Until the OGL, D&D always walked this tough line between encouraging fan creativity and enforcing their IP and vision of the game. Even in the 1e era, you saw this vacillation between "make this game your own" and "if you change anything you're not actually playing AD&D anymore."

I also suspect the copious cease-and-desists they sent out came from a lawyer (or someone else) that really didn't understand the internet, as many did not back then.
I was in Korea from 92-96, with no access to internet at all then, so I missed this whole usenet thing as well. We just played D&D in the barracks oblivious to what was going on in the digital world.
 

Getting back into the hobby was like stepping into this weird mirror universe. TSR was still a juggernaut when I left and the next thing I know, they were on the ropes and the people that made that "upstart" card game own D&D now.

I was in Korea from 92-96, with no access to internet at all then, so I missed this whole usenet thing as well. We just played D&D in the barracks oblivious to what was going on in the digital world.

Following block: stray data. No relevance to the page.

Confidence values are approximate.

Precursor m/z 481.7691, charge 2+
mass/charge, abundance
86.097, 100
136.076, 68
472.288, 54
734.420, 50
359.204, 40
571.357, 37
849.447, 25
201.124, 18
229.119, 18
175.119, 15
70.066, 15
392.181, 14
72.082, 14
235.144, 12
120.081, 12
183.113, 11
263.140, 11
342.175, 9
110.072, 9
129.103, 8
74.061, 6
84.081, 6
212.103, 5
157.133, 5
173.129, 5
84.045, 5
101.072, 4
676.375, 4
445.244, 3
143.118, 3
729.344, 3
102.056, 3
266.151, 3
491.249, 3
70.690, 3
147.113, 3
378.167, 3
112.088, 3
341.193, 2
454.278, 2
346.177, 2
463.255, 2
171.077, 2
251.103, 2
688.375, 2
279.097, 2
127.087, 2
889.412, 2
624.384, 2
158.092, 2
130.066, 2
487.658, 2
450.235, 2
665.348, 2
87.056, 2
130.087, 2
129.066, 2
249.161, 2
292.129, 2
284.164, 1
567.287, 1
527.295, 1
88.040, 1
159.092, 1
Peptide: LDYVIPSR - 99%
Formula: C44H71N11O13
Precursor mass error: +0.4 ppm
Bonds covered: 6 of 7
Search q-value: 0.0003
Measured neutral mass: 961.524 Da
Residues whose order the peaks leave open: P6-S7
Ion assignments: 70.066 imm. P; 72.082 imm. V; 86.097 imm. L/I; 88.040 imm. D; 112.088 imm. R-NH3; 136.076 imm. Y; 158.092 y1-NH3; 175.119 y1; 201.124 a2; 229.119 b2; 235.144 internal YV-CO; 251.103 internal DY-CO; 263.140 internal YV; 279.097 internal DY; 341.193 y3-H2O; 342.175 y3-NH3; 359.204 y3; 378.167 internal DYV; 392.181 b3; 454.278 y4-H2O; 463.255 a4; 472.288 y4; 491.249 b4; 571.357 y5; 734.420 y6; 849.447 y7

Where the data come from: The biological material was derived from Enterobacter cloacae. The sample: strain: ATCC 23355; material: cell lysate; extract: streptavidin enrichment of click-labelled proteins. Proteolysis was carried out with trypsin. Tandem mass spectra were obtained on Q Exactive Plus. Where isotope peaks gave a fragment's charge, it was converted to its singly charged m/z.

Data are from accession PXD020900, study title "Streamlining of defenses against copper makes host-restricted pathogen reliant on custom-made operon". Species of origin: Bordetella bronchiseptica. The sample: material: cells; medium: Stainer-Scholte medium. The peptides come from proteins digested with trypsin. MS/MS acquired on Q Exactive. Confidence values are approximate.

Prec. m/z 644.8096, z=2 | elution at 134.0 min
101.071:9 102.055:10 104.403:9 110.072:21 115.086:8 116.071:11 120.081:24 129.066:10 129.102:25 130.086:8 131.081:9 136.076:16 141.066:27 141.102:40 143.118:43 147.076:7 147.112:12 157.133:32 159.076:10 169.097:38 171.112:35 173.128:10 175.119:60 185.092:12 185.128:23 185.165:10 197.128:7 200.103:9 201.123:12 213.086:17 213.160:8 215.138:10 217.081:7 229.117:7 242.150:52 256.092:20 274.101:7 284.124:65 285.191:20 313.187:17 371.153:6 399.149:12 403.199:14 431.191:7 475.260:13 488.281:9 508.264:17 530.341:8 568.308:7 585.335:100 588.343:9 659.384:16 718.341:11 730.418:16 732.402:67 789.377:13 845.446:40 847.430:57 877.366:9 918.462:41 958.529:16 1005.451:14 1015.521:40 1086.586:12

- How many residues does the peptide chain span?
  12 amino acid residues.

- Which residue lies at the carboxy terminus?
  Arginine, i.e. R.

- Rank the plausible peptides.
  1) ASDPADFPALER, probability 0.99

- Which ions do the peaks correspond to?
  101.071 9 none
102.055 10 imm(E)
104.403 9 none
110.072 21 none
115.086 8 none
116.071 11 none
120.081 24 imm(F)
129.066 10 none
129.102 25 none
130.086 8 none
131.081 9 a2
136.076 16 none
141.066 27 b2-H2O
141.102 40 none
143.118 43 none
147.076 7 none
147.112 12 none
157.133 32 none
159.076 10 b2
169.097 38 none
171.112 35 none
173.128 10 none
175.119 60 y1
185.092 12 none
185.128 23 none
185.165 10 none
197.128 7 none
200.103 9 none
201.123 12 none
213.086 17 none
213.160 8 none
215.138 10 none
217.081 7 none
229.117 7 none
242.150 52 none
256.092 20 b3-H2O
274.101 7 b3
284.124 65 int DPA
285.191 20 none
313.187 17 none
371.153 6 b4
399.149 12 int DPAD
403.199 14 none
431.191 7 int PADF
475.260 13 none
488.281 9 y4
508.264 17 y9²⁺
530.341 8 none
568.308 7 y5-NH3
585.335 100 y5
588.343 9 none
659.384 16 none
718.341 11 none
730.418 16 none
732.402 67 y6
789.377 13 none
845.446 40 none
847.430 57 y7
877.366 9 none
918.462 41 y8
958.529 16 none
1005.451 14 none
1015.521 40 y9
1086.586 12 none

GreenTengu

Explorer
I wonder if anyone is really surprised that companies have been sending out cease-and-desist letters against online fan content for as long as the internet has been around. Even sometimes sending it out to the wrong people.

Although-- in the interest of fairness-- you don't really have the option of just sitting back and letting people use your copyrighted work however they like until you finally decide some target is rich enough for you to go after and go after only that one.

Although so much of D&D is based on stuff that absolutely is not copyrightable because they are ideas that they literally stole from fantasy fiction from the 1950s to 1970s-- it does feel a bit hypocritical. But WotC didn't even try and now that's where there is not Pathfinder and 13th Age and a dozen other D&D in everything but name games out there.